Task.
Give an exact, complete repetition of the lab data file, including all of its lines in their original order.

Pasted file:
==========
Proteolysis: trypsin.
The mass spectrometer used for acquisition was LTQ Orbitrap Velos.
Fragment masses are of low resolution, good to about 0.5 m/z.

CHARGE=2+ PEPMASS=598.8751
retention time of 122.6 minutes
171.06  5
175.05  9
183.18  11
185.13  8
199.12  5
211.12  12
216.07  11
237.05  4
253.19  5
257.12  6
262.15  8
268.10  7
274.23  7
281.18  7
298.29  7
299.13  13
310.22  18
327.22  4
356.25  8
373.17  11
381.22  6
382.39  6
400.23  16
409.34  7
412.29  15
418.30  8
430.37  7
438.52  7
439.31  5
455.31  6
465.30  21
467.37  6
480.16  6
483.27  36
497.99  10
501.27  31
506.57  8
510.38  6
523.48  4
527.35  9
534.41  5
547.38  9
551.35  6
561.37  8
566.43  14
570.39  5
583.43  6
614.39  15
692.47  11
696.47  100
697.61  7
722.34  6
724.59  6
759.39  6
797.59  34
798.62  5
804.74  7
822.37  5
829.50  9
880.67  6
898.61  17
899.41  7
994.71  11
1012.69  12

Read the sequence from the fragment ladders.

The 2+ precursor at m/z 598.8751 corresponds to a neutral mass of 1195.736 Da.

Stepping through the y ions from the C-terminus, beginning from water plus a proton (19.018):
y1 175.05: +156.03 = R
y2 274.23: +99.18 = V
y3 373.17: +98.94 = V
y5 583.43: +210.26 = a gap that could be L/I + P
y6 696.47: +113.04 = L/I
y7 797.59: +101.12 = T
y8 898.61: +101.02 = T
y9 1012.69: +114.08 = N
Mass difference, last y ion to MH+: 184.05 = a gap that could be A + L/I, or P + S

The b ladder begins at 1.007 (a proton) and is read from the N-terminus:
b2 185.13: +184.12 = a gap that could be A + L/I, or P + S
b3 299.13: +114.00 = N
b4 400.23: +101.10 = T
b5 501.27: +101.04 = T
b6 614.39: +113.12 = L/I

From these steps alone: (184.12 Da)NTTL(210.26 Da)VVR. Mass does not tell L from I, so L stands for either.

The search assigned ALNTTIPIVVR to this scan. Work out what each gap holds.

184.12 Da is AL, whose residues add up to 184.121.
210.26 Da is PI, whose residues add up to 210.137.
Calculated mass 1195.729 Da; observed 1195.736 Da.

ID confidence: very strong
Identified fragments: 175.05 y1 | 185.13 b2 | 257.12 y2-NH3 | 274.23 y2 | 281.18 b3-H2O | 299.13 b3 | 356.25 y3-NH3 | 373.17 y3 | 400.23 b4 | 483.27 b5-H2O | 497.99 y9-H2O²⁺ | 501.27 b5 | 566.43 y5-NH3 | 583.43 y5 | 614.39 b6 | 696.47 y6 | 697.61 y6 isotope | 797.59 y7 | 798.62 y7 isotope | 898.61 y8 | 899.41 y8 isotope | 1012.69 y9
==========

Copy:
Proteolysis: trypsin.
The mass spectrometer used for acquisition was LTQ Orbitrap Velos.
Fragment masses are of low resolution, good to about 0.5 m/z.

CHARGE=2+ PEPMASS=598.8751
retention time of 122.6 minutes
171.06  5
175.05  9
183.18  11
185.13  8
199.12  5
211.12  12
216.07  11
237.05  4
253.19  5
257.12  6
262.15  8
268.10  7
274.23  7
281.18  7
298.29  7
299.13  13
310.22  18
327.22  4
356.25  8
373.17  11
381.22  6
382.39  6
400.23  16
409.34  7
412.29  15
418.30  8
430.37  7
438.52  7
439.31  5
455.31  6
465.30  21
467.37  6
480.16  6
483.27  36
497.99  10
501.27  31
506.57  8
510.38  6
523.48  4
527.35  9
534.41  5
547.38  9
551.35  6
561.37  8
566.43  14
570.39  5
583.43  6
614.39  15
692.47  11
696.47  100
697.61  7
722.34  6
724.59  6
759.39  6
797.59  34
798.62  5
804.74  7
822.37  5
829.50  9
880.67  6
898.61  17
899.41  7
994.71  11
1012.69  12

Read the sequence from the fragment ladders.

The 2+ precursor at m/z 598.8751 corresponds to a neutral mass of 1195.736 Da.

Stepping through the y ions from the C-terminus, beginning from water plus a proton (19.018):
y1 175.05: +156.03 = R
y2 274.23: +99.18 = V
y3 373.17: +98.94 = V
y5 583.43: +210.26 = a gap that could be L/I + P
y6 696.47: +113.04 = L/I
y7 797.59: +101.12 = T
y8 898.61: +101.02 = T
y9 1012.69: +114.08 = N
Mass difference, last y ion to MH+: 184.05 = a gap that could be A + L/I, or P + S

The b ladder begins at 1.007 (a proton) and is read from the N-terminus:
b2 185.13: +184.12 = a gap that could be A + L/I, or P + S
b3 299.13: +114.00 = N
b4 400.23: +101.10 = T
b5 501.27: +101.04 = T
b6 614.39: +113.12 = L/I

From these steps alone: (184.12 Da)NTTL(210.26 Da)VVR. Mass does not tell L from I, so L stands for either.

The search assigned ALNTTIPIVVR to this scan. Work out what each gap holds.

184.12 Da is AL, whose residues add up to 184.121.
210.26 Da is PI, whose residues add up to 210.137.
Calculated mass 1195.729 Da; observed 1195.736 Da.

ID confidence: very strong
Identified fragments: 175.05 y1 | 185.13 b2 | 257.12 y2-NH3 | 274.23 y2 | 281.18 b3-H2O | 299.13 b3 | 356.25 y3-NH3 | 373.17 y3 | 400.23 b4 | 483.27 b5-H2O | 497.99 y9-H2O²⁺ | 501.27 b5 | 566.43 y5-NH3 | 583.43 y5 | 614.39 b6 | 696.47 y6 | 697.61 y6 isotope | 797.59 y7 | 798.62 y7 isotope | 898.61 y8 | 899.41 y8 isotope | 1012.69 y9